The mortgage industry gathered en masse in London for the CML's annual lunch last week which boasted nearly 1,000 attendees. It was a show of strength and a timely reminder of how important we as an industry are to the public, the economy and therefore politicians.
Ruth Kelly, financial secretary to the Treasury, gave the keynote speech. Widely regarded as one of the government's rising stars, it is telling that Kelly has kept what used to be known as 'the City brief' for so long.
Since the time that government was just a glint in the eye of New Labour the chancellor has seen relationships with the financial industry – and industry generally – as crucial to the economic prosperity of the country.
Indeed such relationships can win or lose elections. Just think of those tax bombshell posters in the 1992 election and the internal mantra Labour that appropriated from the Clinton campaign in 1997: “It's the economy, stupid”.
A safe pair of hands is generally considered essential for this brief and the post holders usually leave sooner or later for headier political heights – former cabinet ministers Helen Liddell and Mo Mowlam; cabinet member Patricia Hewitt; minister of state Mike O'Brien – not forgetting Tony Blair himself.
Kelly gave what was widely perceived as a pretty perfunctory speech. Covering the Miles and Barker reviews she explained the government rationale and next steps. But tucked away in the text of the speech were some thoughts on why the government considers housing such an important area. She told delegates: “In the first place, the low responsiveness of housing supply to demand in the UK has contributed to a strong rise in real house prices and tends to increase house price volatility.”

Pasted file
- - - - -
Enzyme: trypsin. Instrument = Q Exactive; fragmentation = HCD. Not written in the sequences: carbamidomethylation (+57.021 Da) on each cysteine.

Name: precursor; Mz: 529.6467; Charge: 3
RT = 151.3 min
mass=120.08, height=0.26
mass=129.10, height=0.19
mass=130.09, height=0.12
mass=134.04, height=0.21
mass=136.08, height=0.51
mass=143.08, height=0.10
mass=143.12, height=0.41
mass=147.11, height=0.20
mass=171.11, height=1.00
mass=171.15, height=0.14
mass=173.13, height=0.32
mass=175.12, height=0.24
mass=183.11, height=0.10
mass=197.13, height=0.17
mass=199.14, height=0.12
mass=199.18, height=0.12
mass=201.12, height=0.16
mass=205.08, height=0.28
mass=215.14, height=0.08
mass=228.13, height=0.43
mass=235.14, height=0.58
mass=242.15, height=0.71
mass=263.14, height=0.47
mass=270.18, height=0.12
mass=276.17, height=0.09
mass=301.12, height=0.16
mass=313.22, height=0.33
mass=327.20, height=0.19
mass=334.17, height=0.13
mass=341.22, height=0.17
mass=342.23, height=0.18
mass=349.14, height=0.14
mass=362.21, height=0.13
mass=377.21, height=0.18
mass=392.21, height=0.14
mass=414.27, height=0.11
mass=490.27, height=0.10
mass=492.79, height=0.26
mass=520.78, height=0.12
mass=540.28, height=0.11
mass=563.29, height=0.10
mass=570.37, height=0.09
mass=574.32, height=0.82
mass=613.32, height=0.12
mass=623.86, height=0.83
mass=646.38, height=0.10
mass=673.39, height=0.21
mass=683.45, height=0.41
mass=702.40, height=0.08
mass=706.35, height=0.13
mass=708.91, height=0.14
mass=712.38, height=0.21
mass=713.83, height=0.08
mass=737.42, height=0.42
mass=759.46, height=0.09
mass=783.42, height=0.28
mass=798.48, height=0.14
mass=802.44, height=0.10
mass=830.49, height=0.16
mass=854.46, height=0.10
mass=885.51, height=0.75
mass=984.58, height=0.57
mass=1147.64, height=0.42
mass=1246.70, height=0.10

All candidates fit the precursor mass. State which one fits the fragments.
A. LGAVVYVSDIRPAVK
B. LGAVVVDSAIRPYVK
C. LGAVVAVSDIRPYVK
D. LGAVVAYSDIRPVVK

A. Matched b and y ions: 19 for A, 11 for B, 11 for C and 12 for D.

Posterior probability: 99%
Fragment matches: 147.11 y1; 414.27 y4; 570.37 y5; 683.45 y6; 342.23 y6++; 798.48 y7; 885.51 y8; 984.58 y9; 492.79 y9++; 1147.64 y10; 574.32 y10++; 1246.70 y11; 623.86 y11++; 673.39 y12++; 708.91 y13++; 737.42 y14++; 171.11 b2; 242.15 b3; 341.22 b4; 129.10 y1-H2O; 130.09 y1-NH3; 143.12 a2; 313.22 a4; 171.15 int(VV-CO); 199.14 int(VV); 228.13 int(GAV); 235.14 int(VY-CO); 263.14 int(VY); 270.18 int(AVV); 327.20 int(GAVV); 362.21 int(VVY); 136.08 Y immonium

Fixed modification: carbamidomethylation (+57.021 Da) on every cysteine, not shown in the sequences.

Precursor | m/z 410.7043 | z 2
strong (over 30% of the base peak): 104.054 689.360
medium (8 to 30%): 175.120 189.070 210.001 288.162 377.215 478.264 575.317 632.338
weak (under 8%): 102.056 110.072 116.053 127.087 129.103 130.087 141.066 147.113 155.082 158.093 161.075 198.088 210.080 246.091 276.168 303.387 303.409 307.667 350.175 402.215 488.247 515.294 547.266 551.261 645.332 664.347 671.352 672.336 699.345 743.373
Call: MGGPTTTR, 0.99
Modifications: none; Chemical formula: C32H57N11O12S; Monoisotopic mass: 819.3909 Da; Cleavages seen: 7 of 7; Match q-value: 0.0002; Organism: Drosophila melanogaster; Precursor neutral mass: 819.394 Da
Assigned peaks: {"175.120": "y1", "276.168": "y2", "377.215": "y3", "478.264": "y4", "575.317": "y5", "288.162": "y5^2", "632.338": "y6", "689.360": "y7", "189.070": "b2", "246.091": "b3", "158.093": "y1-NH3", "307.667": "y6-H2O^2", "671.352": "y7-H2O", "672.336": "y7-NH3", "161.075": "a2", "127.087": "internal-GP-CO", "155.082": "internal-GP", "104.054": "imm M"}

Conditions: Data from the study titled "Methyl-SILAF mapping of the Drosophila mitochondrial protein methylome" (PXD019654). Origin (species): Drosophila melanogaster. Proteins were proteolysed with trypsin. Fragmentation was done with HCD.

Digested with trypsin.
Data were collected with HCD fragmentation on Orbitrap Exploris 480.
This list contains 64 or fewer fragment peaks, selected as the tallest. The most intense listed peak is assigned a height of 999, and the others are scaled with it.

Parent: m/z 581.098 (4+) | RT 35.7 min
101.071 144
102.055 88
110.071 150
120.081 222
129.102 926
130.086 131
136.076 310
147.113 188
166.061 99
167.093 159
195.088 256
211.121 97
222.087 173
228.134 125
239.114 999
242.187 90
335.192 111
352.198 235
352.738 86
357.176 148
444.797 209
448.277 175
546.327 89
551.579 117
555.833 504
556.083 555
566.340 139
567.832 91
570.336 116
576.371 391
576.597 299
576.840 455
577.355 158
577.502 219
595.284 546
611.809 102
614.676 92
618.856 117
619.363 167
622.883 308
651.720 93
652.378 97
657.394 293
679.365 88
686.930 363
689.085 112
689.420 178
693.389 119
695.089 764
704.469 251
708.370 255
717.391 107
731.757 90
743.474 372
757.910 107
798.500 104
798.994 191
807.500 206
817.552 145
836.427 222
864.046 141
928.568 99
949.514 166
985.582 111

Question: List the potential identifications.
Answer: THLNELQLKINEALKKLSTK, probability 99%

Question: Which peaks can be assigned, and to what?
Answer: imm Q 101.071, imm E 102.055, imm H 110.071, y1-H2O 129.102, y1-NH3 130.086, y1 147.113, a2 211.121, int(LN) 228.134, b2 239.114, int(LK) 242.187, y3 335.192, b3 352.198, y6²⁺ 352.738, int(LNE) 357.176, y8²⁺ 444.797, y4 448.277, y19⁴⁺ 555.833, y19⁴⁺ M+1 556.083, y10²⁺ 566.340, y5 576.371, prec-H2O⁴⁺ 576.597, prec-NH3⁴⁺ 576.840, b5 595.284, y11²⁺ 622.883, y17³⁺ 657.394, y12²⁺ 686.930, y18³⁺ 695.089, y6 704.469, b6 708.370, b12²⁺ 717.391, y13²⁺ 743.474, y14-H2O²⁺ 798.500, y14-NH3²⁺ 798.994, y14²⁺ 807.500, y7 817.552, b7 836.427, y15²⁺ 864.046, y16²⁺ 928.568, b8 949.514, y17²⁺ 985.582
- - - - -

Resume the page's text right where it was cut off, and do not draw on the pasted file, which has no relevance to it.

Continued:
She went on to say: “Secondly, our high level of mortgage debt is in the most part held at variable rates of interest – far more so than other countries which tend to have a higher proportion of debt at fixed interest rates. And this greater exposure to variable rates contributes to making the UK housing market much more volatile, which itself adds a potential volatility to the wider economy. Thirdly, compared to other European countries, the high level of owneroccupation combined with the ability to withdraw equity from housing creates a strong link between housing, consumption and the wider economy.”
And then came the punchline – or at least what passes for a punchline from a government minister. “This government is facing a unique combination of low levels of investment coupled with high levels of owner-occupation, high house price volatility and regional divergences. To add further pressure, demographic trends suggest that as the population expands another 3.8 million more homes may be needed by 2021.”
In short, house prices and what happens to consumer behaviour have a profound impact and are causing something of a headache. If more evidence were needed, Tribune (the independent weekly of the Labour left) recently ran an article entitled 'It's time to tax property'.
The author of the piece, Victor Cockerill, argued that with predicted budget deficits, the fairest and most efficient solution to the deficit problem would be to tax property. He argued that “this could bring much-needed stability to the property market and have the potential to raise billions, as well as avoiding further and likely dangerous social polarisation”.
Now I can think of a few drawbacks to Cockerill's arguments but the point is that these issues are now taking a high profile in the policy debate.
There is no doubt that housing will continue to rise up the political agenda and if it is not in every manifesto during the next election, it should be. As an industry we have a lot of experience, expertise and lobbying power. We need to be at the centre of this debate and engage with all political parties in a timely and measured way – not carp from the sidelines.
John Woods of Moneyfacts neatly summarised the industry's position in his entertaining and thought-provoking after-lunch speech. He invited the audience to consider the fact that lending on residential mortgages now totals £766bn, which is more than the combined national debt of Austria, Denmark, Belgium South Africa, Mexico, Poland, India, Indonesia, Chile, Argentina and New Zealand. Or in simpler terms, a bit more than the GDP of Canada but a bit less than that of Italy. Quite staggering.